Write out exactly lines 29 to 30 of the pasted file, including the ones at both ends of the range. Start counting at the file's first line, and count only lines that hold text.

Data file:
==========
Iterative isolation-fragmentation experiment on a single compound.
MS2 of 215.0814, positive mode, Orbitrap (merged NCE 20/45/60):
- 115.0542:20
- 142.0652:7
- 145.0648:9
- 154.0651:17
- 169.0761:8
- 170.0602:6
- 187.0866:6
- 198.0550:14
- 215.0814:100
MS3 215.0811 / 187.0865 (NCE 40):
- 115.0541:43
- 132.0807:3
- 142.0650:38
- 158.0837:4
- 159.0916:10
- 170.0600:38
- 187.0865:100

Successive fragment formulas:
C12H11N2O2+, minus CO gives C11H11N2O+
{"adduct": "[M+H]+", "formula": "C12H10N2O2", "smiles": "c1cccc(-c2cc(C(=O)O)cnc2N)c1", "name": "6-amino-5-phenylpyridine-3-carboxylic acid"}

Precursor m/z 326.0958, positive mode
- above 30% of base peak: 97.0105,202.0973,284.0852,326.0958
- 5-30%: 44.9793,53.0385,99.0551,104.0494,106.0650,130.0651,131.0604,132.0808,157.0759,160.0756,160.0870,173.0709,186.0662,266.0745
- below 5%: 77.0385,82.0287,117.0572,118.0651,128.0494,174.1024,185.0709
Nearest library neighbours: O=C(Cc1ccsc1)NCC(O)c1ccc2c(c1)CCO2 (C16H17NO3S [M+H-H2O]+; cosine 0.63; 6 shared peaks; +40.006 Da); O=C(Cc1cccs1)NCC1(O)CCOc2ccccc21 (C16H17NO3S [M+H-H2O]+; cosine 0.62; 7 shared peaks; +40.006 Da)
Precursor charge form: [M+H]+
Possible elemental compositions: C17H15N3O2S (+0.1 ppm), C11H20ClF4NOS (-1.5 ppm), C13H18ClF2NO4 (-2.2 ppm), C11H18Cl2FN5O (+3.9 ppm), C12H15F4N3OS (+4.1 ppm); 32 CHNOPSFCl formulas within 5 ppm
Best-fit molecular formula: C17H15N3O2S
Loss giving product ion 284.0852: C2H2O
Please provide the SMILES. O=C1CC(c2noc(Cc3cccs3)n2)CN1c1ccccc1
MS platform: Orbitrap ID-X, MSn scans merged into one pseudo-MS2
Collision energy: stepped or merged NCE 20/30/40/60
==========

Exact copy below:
Possible elemental compositions: C17H15N3O2S (+0.1 ppm), C11H20ClF4NOS (-1.5 ppm), C13H18ClF2NO4 (-2.2 ppm), C11H18Cl2FN5O (+3.9 ppm), C12H15F4N3OS (+4.1 ppm); 32 CHNOPSFCl formulas within 5 ppm
Best-fit molecular formula: C17H15N3O2S